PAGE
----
Paula Gordon Show Interview with Tony Hillerman
Excerpt from the Audio Interview
Native American cultures and religions are worth taking seriously. Tony Hillerman is convinced they're just too important to let fade away. He's written nearly 20 mystery novels set in the American Southwest, half a dozen non-fiction books and scores of articles to give regular people access to information once buried in monographs and museum archives. Mr. Hillerman has a genius for giving garden-variety Americans a glimpse of worlds once hidden within spectacular landscapes that embody their own mysteries. But Mr. Hillerman wants more -- he also wants young Indians to see their culture taken seriously by white people.
These cultures and religions are as different from each other as they are from mainstream America, he assures us. And Mr. Hillerman has a bounty of stories with which to make his points. Consider, he suggests, how different the concept of time is for the Navajo and the Hopi. He's never known a Navajo who could tell him a word for "late" or "early." Not so the Hopi. When the two nations schedule a meeting to negotiate an issue, the Hopi are enraged when the Navajo fail to appear at the appointed time.
But the differences between all Native Americans and the larger culture are even more pronounced. Consider farmers in the midst of a drought. When Tony was a youngster in Dust Bowl Oklahoma, farmers prayed for rain. That would never occur to the Hopi or the Navajo, Mr. Hillerman reports. Instead of intruding on cosmic plans, the Indians pray to be in tune with the drought, in harmony with the weather. They trust nature, of which they know themselves to be a part.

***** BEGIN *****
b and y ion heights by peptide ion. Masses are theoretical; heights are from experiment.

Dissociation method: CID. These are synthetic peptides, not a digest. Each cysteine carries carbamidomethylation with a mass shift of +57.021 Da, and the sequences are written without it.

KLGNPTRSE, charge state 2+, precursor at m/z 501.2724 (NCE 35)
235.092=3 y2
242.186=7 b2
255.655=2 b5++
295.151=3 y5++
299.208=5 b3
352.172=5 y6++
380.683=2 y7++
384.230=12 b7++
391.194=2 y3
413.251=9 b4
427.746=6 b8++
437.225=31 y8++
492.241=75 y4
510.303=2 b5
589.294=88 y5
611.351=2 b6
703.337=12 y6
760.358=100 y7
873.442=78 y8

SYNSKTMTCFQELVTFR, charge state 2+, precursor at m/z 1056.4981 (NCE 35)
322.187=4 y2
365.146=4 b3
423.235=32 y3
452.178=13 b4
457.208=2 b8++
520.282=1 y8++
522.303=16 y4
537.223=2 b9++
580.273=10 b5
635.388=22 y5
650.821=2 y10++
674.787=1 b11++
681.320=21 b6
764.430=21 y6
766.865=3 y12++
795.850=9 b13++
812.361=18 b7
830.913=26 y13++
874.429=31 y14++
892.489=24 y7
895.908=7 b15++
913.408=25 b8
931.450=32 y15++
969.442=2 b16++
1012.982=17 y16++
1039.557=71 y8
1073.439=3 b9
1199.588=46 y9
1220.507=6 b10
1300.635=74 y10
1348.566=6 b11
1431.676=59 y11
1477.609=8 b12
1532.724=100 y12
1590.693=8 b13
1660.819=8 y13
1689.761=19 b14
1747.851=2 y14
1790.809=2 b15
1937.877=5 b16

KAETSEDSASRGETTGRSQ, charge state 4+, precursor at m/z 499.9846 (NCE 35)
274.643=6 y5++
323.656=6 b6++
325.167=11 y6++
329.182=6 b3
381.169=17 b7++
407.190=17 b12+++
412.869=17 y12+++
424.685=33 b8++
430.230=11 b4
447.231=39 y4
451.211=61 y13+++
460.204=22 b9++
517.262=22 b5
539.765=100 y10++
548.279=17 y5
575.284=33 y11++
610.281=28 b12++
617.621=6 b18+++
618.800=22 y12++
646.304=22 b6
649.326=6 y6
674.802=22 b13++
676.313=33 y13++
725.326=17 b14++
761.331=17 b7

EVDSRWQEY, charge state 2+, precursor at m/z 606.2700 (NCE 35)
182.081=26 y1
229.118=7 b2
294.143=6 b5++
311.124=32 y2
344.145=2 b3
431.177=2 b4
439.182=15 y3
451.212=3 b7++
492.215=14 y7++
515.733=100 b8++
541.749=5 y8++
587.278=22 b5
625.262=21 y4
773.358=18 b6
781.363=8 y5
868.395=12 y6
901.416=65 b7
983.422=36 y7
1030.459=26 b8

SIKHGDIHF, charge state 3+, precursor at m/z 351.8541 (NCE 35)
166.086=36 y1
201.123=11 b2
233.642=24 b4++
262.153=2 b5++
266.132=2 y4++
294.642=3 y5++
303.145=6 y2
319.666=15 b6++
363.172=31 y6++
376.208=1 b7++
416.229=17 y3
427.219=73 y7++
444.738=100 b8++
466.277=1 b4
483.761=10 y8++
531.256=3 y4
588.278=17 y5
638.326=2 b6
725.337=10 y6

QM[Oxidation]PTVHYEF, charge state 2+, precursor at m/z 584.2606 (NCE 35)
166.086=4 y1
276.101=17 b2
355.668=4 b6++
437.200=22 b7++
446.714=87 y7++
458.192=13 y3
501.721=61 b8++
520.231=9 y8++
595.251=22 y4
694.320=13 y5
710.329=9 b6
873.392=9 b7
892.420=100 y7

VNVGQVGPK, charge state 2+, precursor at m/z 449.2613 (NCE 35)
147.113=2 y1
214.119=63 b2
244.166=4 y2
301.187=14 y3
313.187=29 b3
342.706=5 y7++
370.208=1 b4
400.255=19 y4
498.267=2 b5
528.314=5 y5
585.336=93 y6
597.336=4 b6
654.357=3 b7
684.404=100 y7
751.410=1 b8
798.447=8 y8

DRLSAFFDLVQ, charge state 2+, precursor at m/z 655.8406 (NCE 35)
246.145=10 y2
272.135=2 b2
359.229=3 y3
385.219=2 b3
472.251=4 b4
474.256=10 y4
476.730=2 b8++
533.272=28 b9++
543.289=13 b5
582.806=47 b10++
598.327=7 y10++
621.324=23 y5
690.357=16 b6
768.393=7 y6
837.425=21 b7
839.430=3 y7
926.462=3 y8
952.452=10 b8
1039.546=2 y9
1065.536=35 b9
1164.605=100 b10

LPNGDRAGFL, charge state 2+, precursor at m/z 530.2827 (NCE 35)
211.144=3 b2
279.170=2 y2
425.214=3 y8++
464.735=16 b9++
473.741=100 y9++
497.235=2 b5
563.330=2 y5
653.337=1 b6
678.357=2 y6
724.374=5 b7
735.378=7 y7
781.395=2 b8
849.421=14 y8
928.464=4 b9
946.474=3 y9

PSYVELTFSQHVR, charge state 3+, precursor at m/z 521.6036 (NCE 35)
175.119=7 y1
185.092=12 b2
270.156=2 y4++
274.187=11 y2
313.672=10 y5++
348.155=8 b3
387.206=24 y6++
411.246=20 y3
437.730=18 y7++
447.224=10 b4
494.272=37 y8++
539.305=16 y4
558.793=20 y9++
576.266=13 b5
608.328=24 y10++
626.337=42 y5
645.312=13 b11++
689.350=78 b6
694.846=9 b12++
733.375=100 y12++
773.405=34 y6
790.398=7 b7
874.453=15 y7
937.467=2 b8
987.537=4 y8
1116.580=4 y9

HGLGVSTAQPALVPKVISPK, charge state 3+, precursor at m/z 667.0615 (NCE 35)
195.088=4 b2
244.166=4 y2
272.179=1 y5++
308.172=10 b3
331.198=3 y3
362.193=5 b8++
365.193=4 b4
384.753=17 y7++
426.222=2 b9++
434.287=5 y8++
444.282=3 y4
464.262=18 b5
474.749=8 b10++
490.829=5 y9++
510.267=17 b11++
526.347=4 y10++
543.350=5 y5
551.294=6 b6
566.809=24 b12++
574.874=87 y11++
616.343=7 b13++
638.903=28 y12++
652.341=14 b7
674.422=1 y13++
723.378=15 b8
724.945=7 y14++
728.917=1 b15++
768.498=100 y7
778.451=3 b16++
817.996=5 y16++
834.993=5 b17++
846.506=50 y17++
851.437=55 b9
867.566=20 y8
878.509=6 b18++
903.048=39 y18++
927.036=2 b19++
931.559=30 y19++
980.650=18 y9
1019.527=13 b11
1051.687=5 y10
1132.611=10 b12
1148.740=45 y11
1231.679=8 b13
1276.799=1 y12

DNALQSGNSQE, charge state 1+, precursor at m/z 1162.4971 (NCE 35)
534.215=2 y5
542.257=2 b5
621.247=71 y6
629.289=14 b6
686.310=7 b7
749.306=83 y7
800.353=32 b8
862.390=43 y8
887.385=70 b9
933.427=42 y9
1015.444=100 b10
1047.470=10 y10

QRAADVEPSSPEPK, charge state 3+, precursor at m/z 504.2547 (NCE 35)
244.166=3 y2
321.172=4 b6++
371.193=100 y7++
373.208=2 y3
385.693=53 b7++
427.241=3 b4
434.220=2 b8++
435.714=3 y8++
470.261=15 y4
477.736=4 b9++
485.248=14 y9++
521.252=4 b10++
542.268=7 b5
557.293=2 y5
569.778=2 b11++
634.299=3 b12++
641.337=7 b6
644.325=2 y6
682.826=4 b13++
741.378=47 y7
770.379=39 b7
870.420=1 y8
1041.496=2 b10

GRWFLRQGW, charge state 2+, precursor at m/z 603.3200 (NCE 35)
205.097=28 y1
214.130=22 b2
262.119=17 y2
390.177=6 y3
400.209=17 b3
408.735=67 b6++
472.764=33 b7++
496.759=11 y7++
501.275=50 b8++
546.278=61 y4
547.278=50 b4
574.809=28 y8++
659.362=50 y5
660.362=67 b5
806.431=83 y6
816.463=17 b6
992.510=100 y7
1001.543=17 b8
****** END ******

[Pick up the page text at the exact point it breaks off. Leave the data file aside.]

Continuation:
Using what he calls his "bag lady' approach to writing, Mr. Hillerman has incorporated a lifetime of experience to speak to broad themes -- from the Biblical to Shakespeare, from the destruction he sees consumerism heaping on Western culture to the folly of military adventures and top-heavy bureaucracies. Readers can't get enough of it, as Tony Hillerman's fame and best-seller status continue to grow.
Then there is the great SouthWest itself. The land and sky not only play a vital role in many a Hillerman plot, they also shape the culture and religion of the peoples who fascinate Mr. Hillerman. He is quick to disavow the role of authority, but twice now, Native American organizations have honored him for his significant role in getting the larger culture to pay respectful attention.
Tony Hillerman is not so different from the rest of us -- a nice Catholic boy from Oklahoma who came back from a great World War to marry a lovely straight-A student, put in his time as a reporter and teacher while making a home for a houseful of kids who needed love. But there the similarity ends. Tony Hillerman has put his unique ragbag full of life experiences to work. In so doing so, he has revealed vast spiritual, culture and physical worlds once invisible to those of us who otherwise would have been just passing through.
[This Program was recorded June 14, 2002, in Atlanta, Georgia, US.]